Aimia global chief executive David Johnston is to leave the business “by mutual agreement” following a disastrous two years for the one-time loyalty giant, which in the past 12 months alone has not only lost its biggest contract – Air Canada – but also taken a huge hit on the sale of the UK Nectar scheme.
Johnston had only been in the role a year, succeeding Rupert Duchesne, who left the business four months after being put on sick leave.
Johnston – who was formerly head of EMEA operations – will be staying on until a replacement is found. He said: “As Aimia’s business and geographic footprint shrinks, it was logical timing for me. Now is the right time for new leadership to step in. The board have a process already in the place and I’m confident you’ll hear more news on that pretty quickly.”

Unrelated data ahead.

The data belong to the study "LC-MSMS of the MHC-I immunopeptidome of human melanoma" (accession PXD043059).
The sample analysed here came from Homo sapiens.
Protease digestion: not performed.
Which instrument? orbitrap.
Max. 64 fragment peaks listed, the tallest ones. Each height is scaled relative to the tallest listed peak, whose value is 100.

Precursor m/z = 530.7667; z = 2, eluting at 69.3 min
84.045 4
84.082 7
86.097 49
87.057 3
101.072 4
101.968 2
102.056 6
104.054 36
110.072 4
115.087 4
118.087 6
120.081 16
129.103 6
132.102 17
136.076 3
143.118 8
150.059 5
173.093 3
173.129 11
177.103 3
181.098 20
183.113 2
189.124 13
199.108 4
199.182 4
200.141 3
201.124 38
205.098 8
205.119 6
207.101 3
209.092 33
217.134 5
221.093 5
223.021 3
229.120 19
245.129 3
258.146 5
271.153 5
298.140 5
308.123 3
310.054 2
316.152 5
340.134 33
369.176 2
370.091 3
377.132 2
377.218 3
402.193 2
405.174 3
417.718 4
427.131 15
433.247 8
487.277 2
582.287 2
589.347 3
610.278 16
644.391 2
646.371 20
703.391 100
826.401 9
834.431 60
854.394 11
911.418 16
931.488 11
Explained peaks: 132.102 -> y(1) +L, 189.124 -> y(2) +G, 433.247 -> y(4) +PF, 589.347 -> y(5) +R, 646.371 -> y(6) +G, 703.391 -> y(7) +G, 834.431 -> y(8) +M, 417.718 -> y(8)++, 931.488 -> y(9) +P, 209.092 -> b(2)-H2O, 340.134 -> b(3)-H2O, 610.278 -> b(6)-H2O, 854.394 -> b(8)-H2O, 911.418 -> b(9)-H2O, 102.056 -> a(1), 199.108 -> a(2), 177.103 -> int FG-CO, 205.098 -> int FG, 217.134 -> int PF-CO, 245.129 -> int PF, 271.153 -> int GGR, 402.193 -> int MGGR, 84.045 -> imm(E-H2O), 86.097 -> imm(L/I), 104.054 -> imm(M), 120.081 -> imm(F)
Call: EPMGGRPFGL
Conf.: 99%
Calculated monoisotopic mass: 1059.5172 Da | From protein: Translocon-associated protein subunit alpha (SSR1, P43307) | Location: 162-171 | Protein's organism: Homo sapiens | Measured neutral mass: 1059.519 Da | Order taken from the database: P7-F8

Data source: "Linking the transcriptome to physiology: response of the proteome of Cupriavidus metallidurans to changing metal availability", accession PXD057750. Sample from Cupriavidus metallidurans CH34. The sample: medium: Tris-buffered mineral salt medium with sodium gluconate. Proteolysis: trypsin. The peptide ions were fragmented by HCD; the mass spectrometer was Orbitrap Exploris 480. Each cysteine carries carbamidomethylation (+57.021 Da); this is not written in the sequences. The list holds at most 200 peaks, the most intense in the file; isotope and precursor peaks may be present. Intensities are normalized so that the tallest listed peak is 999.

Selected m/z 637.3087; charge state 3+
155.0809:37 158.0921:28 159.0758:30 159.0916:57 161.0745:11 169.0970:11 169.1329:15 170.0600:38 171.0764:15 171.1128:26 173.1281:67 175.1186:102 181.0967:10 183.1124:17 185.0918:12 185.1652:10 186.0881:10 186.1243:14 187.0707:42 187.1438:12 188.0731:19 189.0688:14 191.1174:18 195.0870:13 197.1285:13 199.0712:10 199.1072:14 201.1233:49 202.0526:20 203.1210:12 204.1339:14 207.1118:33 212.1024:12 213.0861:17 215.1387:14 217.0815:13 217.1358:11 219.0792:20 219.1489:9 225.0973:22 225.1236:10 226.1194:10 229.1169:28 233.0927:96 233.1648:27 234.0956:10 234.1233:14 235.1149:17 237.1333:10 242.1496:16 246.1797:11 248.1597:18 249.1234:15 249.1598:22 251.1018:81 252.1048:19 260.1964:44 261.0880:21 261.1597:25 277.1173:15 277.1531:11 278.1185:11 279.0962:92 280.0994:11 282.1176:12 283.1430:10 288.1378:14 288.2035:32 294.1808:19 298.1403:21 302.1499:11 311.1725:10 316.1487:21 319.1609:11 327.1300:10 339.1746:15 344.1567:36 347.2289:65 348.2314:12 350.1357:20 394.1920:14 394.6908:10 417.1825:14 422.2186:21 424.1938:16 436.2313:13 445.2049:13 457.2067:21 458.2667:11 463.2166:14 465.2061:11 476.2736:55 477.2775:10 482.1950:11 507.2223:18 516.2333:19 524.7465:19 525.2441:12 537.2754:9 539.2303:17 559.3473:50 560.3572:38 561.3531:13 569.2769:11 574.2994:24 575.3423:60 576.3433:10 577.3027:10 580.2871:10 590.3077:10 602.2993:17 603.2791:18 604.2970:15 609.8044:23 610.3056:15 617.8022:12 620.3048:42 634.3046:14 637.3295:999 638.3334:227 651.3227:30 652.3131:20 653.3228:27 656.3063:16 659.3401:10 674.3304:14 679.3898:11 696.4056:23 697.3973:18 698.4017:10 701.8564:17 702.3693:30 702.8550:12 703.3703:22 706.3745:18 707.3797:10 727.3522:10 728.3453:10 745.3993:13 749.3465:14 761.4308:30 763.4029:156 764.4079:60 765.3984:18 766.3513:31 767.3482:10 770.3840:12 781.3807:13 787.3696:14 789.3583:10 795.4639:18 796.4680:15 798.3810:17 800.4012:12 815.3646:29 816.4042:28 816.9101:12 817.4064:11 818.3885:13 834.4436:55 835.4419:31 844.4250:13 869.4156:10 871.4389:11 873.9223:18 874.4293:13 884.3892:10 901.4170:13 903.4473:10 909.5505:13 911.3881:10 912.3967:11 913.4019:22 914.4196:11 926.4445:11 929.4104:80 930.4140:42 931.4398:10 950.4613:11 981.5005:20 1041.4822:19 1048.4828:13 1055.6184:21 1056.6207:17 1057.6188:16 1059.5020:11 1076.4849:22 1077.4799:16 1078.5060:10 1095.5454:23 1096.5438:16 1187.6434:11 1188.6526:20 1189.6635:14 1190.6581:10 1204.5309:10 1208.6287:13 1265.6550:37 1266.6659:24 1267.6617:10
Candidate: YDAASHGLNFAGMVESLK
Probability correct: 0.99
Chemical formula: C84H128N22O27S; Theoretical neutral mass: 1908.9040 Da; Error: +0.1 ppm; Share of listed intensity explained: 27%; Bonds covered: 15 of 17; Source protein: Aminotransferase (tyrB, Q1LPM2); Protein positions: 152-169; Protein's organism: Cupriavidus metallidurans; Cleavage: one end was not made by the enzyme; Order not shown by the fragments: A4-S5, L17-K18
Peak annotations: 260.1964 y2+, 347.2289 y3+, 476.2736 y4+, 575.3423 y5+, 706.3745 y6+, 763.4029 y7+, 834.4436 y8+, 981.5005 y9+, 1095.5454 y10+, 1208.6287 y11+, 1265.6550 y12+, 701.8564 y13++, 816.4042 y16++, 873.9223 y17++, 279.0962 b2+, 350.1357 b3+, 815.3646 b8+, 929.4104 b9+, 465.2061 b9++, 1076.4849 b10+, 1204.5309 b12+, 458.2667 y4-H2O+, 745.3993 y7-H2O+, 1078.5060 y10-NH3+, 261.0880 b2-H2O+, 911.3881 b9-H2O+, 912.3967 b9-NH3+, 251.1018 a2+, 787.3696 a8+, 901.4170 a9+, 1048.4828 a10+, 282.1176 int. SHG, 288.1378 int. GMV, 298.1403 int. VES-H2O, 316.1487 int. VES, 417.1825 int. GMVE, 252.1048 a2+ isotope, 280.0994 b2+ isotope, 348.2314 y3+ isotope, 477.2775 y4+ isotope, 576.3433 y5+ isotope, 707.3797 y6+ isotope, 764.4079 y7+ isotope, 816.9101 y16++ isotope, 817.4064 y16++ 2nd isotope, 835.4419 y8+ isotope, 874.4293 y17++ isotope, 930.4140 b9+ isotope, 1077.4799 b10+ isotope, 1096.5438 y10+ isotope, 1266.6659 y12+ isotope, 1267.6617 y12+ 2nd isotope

Aima has been in the wars since 2016, after being forced to implement a massive cost-cutting programme, including scrapping over 200 jobs, slashing C$40m (£19.8m) out of the business and disposing of “non-core assets”.
This was triggered by Sainsbury’s decision a year earlier to rein in rewards and restrictions on energy suppliers as well as the loss of Nectar Italia’s main retail partner, supermarket chain Auchan.
Last year, Aimia was rocked again when Air Canada – the company it was formed from – said it would take its travel rewards scheme in-house from 2020.
And in February this year, Aimia offloaded the Nectar loyalty scheme to Sainsbury’s in a £60m “cut-price” deal, just over a decade after founder Keith Mills sold the business to the Canadian company for £368m.
At the time, Johnston said: “The transaction allows for a sharper focus on Aeroplan, our largest and most profitable business, and simplifies our operations all the while preserving a robust balance sheet for our ongoing business.”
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